Dotyk / The Touch
16th September 2016, 6.00 p.m.
Art Exhibitions Office in Kielce
Kapitulna 2, 25-011 Kielce
Curator: Eulalia Domanowska
Cooperation: Henryk Gac
The participants: Magdalena Abakanowicz, Ewa Axelrad, Krzysztof M. Bednarski, Jerzy Bereś, Czekalska + Golec, Oskar Dawicki, Iwona Demko, Wojciech Doroszuk, Barbara Falender, Thorsten Goldberg, Diana Grabowska, Natalia Janus-Malewska, Jerzy Jarnuszkiewicz, Marek Kijewski / Kocur, Grzegorz Kowalski, Zuzanna Krajewska, Maciej Kurak/Max Skorwider, Natalia LL, Anna Orlikowska, Andrzej Paruzel, Krzysztof Pijarski, Maria Pinińska-Bereś, Adam Procki, Leszek Przyjemski, Joanna Rajkowska, Damian Reniszyn, Józef Robakowski, Zygmunt Rytka, Aleksandra Ska, Ryszard Stryjecki, Małgorzata Szymankiewicz, Iza Tarasewicz, Longin Witczak, Jan St. Wojciechowski, Agata Zbylut
Exhibition open: 17th september - 14th october 2016
The exhibition prepared by Centre of Polish Sculpture in Orońsko, Eulalia Domanowska, a curator, with the help from Henryk Gac, focuses on the phenomenon of hapticness in art. Appealing to the touch is an example of transformations art has undergone in the last fifty years – from the conceptual and minimalistic, highly intellectualized, to the one stimulating our senses.
For centuries the sense of touch has been underestimated in Western culture as a possible aesthetic experience, mainly due to numerous prejudices. It is considered an animal, corporal, less civilized skill of a human. However since the beginning of mankind it played vital role in art, especially in sculpture. Touch is essential in perceiving the space. We are able to recognize not only the material qualities of objects but also the spatial relations between them. The subtlety and complexity of spatial modelling of sculpture can be fully revealed only at a close distance, “at arm’s length”, and best in a direct tactile contact.
Over thirty Polish artists and Thorsten Goldberg, a Berliner, take part in the exhibition. We present installations, objects, photographs, video films and sculptures by artists of different generations, both very well known, like Magdalena Abakanowicz and Maria Pinińska-Bereś, and those young ones like Natalia Janus and Małgorzata Szymankiewicz whose works refer in various ways to the phenomenon of hapticness. Some of the presented works one can touch, embrace, sit or lie on them. Some show good or bad touch. The others – through the motif of a hand – refer to the creative thread in art. Touch can also be therapeutic – such meaning have the sculptures by Longin Witczak and films presenting amazing workshops for the deaf and blind run for twenty years by Ryszard Stryjecki in The Polish Sculpture Centre in Orońsko.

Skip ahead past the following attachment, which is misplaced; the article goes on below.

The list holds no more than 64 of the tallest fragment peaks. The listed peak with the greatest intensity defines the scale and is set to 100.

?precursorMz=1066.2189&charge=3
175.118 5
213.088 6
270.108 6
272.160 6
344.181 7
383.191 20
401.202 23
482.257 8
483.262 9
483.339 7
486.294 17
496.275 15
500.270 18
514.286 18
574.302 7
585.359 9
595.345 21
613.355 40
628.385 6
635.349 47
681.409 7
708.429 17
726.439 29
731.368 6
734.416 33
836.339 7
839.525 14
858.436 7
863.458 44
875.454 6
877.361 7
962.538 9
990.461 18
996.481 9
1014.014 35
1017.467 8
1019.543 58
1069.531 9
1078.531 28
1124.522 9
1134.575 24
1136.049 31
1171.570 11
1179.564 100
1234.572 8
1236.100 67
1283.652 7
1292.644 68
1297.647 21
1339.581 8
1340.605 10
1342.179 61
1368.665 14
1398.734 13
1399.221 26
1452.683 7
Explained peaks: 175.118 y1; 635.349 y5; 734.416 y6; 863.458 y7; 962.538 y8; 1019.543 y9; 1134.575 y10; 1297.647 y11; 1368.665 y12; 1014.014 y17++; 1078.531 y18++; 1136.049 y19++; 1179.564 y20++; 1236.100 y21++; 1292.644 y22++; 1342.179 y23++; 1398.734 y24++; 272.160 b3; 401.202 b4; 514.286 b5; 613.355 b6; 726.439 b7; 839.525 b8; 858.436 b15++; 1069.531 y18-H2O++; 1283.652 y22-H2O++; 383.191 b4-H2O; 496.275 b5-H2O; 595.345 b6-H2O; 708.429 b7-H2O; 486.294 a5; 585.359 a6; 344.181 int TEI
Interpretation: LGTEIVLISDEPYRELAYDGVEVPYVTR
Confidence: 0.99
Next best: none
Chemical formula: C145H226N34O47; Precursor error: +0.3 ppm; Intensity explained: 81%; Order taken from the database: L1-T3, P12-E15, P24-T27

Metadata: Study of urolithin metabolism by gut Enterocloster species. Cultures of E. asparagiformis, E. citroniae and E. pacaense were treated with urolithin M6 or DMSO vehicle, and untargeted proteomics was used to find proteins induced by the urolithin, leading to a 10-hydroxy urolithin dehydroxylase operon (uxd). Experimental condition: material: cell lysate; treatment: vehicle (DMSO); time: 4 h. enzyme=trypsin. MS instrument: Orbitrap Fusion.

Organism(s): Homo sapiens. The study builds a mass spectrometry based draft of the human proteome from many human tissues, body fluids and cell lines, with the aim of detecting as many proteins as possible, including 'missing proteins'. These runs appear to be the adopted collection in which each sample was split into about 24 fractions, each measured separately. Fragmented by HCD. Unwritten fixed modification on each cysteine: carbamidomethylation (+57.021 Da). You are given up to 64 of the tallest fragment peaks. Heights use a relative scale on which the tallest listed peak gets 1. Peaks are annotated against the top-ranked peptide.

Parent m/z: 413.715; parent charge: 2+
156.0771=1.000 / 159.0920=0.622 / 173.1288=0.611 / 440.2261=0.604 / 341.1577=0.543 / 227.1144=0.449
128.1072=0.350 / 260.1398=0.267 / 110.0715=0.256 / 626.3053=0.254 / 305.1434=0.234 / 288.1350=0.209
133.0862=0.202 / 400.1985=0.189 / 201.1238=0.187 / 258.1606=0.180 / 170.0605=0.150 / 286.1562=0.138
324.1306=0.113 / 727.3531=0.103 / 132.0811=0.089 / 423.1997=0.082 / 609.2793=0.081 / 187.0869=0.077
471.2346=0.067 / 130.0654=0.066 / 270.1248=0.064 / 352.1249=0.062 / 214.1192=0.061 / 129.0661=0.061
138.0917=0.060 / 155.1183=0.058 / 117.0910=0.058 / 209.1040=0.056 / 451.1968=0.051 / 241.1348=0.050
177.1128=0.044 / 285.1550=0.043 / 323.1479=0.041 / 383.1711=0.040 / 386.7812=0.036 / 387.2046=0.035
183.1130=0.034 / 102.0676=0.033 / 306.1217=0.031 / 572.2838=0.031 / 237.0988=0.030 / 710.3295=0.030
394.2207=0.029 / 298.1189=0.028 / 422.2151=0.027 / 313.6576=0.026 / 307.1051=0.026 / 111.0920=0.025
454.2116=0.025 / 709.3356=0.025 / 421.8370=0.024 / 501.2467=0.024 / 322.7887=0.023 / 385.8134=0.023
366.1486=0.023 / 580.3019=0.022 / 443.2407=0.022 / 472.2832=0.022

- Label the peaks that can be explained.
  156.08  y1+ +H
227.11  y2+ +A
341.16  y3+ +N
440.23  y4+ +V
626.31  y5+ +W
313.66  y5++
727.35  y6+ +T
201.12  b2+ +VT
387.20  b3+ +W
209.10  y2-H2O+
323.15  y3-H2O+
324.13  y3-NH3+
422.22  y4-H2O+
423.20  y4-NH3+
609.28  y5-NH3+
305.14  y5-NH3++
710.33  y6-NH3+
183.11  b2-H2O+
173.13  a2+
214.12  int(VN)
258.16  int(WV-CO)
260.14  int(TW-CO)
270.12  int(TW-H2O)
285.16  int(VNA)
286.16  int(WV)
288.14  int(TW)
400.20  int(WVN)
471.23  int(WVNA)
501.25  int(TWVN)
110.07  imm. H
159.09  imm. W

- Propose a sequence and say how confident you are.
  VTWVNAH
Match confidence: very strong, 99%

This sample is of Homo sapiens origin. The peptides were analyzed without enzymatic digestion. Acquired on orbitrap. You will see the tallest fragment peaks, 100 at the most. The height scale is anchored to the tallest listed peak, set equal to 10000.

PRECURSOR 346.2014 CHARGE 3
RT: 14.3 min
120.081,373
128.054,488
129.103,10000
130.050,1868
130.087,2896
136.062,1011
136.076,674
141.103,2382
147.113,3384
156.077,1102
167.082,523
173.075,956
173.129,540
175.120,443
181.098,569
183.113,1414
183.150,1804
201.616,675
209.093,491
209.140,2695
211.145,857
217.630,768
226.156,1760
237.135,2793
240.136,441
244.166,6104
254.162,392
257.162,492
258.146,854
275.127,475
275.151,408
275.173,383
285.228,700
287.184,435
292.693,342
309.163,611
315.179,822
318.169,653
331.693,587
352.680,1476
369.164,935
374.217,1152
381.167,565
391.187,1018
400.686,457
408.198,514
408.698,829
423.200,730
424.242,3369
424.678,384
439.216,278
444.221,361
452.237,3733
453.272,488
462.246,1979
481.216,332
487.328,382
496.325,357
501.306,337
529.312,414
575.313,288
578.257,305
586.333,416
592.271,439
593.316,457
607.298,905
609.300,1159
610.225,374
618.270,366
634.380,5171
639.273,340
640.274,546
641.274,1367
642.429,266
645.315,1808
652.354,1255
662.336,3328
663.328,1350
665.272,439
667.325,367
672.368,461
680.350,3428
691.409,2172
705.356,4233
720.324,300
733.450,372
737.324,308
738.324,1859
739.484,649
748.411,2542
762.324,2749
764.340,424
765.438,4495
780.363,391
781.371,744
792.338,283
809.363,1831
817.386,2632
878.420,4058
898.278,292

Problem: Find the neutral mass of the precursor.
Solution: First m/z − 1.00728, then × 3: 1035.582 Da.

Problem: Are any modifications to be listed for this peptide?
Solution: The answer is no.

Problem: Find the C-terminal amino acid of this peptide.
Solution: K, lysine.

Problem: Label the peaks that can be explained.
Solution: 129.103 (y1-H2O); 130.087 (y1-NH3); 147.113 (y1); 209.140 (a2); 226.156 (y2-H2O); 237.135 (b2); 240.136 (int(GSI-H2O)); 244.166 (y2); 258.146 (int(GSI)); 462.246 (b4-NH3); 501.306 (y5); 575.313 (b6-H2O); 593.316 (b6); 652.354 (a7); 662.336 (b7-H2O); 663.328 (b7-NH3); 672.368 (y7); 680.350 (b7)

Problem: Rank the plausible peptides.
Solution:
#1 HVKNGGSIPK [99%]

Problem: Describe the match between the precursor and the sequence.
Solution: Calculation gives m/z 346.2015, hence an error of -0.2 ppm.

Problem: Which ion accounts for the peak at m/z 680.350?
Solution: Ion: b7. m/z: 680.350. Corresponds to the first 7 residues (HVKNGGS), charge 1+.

The oldest works are from 1968: „Table II – A Feast” from the cycle „Little Psychofurniture” by Maria Pinińska-Bereś, and „The Seed” by Adam Procki. Tatiana Czekalska and Leszek Golec, for years making art referring to our surrounding and posthumanistic philosophy, present a new work containing the fur of a cat named Whale. Marek Kijewski and Małgorzata Malinowska “Kocur”, the next duo, since 1996 have been applying in their works organic shapes and unconventional materials like candies, jellybeans, feathers which resulted in very sensual effects. The works by Maria Pinińska-Bereś and Iwona Demka belong to the feministic trend in art. They use soft, “womanly” materials clearly associated with hapticness. Visitors would have a chance to play with “Cuddle Toys” by Iwona Demko, as well as with wooden amorphous sculptures by Longin Witczak, “Utility Forms” by Damian Remiszyn, and columns by Aleksandra Ska which are the result of reflection on the icon of modernist art, “Infinite Column” by Constantin Brancusi. The work of Romanian artist is made of bronze, while Aleksandra Ska applies something that can be squeezed and deformed, that is warm and nice is touch comparing to metal. A hand is one of the main motifs (and motives) of this exhibition – a hand referring to the act of creation which is as important as a completed work of art. “Anatomies” by Magdalena Abakanowicz, “Pendulum” by Jerzy Bereś, a series of drawings by Thorsten Goldberg, “Minimal, Essential, Objectively Moderate 1” by Ewa Axelrad, photographs by Zygmunt Rytka and Jan St. Wojciechowski, and “I will tell you about my fingers” a film by Józef Robakowski present the creative power of the authors in various ways.
The next group of works: soft objects by Maciej Kurak and Max Skorwider duo, a dress by Agata Zbylut, „Bicycle Thieves” a fluffy, unrealistic intermedia work by Krzysztof M. Bednarski, sensual furniture by Ewa Axelrad and Małgorzata Szymankiewicz, “The Art of Animals” by Natalia LL, “A Braid” by Iza Tarasewicz, “Raspberry Days” a beautiful film by Wojciech Doroszuk, sculptures by Barbara Falender present the sensual character of the haptic art and its primary functions.
We can also talk about a good touch and a bad touch. The first one is shown in „My father has never touched me in that way” a film by Joanna Rajkowska; the latter in “The Shows” a photograph by Leszek Przyjemski. There is a conceptual installation by Andrzej Paruzel who collected the dust from the studios of Henryk Stażewski, Władysław Strzemiński and Yves Klein, a famous French artist, and the three channel video installation by Anna Orłowska, “Memory of the Garden” telling about the sensual garden for the blind in Bolestraszyce.
Special thanks to Stefania Zgudko, Magdalena Grabowska and Magdalena Abakanowicz Foundation, to Arboretum in Bolestraszyce, "Signs of Time" Contemporary Art Centre in Toruń, BWA Gallery in Warsaw, Piekary Gallery in Poznań, Propaganda Gallery, Wrocław Contemporary Museum, Museum of Contemporary Art in Radom, Centre of Polish Sculpture in Orońsko, and to Małgorzata Gurowska and Iwo Rutkiewicz who made the graphic design for the project.